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View Diary: If Husted's Electoral College plan for Ohio in '16 was now in place everywhere, Mitt would have won (171 comments)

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  •  so are PA's (3+ / 0-)
    Recommended by:
    spooks51, Sister Havana, vidanto

    I Support Puerto Rican Statehood

    by InsultComicDog on Fri Nov 09, 2012 at 05:57:42 PM PST

    [ Parent ]

    •  Popular Vote is a BAD Idea! (9+ / 0-)

      Just think how elections would be fought! Nobody would care about swing states because the margin of victory is so small (after all the effort spent on FL, over 8 million votes were cast and Obama's margin was 50,000 votes).

      Instead Republicans would spend all their efforts turning out votes in deep red states like Texas and Georgia, while Democrats would spend all their efforts getting every last vote out of CA, NY, and WA.

      But, the deep red states have right wing media monopolies! They never hear any competing views! It's easy to propagandize them and stir the useful idiot rednecks into a real state of fear and drive them to the polls.

      A popular vote system given our current media and culture war climate is VERY dangerous.

      We just have to defeat fascists like Husted and turn him out of office and prevent the legislatures from dividing up the votes along federal district lines.

      Vote out the Republican state legislatures like we just did in Colorado and we won't have this problem!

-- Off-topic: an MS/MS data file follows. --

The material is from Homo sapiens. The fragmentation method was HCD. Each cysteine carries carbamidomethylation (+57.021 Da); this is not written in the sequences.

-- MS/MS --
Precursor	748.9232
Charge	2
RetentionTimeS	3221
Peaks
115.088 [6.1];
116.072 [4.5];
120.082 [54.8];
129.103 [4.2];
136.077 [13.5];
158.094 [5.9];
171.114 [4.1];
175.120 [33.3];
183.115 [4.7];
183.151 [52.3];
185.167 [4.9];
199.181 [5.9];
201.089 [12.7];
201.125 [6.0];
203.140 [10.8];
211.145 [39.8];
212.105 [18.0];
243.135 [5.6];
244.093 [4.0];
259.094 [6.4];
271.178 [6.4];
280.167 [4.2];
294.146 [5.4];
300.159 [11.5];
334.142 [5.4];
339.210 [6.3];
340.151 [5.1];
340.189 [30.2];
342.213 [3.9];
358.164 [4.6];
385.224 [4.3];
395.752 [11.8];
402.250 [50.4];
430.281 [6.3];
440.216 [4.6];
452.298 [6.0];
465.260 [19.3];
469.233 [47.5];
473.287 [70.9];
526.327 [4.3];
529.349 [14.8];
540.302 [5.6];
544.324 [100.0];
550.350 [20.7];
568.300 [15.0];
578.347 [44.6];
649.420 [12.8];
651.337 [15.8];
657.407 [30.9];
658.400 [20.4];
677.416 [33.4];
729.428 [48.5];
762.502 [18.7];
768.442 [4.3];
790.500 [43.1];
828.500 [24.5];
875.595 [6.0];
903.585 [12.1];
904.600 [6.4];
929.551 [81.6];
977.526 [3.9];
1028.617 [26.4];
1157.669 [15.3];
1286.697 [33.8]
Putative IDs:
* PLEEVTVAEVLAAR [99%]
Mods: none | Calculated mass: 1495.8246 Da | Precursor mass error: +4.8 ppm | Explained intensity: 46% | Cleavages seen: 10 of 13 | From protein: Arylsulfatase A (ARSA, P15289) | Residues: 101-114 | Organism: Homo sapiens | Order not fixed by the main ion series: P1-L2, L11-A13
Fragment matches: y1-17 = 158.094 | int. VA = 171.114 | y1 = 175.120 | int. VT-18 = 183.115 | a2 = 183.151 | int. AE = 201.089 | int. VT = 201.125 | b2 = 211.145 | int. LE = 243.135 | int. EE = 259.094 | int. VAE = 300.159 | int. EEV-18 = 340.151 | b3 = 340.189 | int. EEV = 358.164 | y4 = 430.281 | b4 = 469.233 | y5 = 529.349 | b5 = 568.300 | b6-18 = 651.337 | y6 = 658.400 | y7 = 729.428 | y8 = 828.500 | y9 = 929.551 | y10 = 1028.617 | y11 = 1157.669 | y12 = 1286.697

•  So instead they ignore the largest states (2+ / 0-)
        Recommended by:
        happymisanthropy, Albanius

        And cater to the politically necessary. The dems wouldbenefit greatly from a popular vote, as would progressive ideals. Sure, the pres might not pay as much attention to Wyoming, but the have senators.

        The revolution will not be televised. But it will be blogged, a lot. Probably more so than is necessary.

        by AoT on Fri Nov 09, 2012 at 06:43:00 PM PST

        [ Parent ]

      •  I agree, Cugel: In the USA, (5+ / 0-)

        a straight national popular vote (which the National Popular Vote proposal would be) presents a real danger of providing the Christian-talking Money-led Right the opportunity to win "the last free election" in the republic.  

        The original reasons for the Electoral College are not entirely the same as its justification today.  Anyway, it doesn't help that everyone oversimplifies the Founders' plan as "we don't trust the masses."  Listen to Hamilton in Federalist #68 explaining the rational for the Electoral College - and consider the post-Citizens United increased national monetization of the most recent election and the character of Mitt Romney:

        Talents for low intrigue, and the little arts of popularity, may alone suffice to elevate a man to the first honors in a single State; but it will require other talents, and a different kind of merit, to establish him in the esteem and confidence of the whole Union, or of so considerable a portion of it as would be necessary to make him a successful candidate for the distinguished office of President of the United States.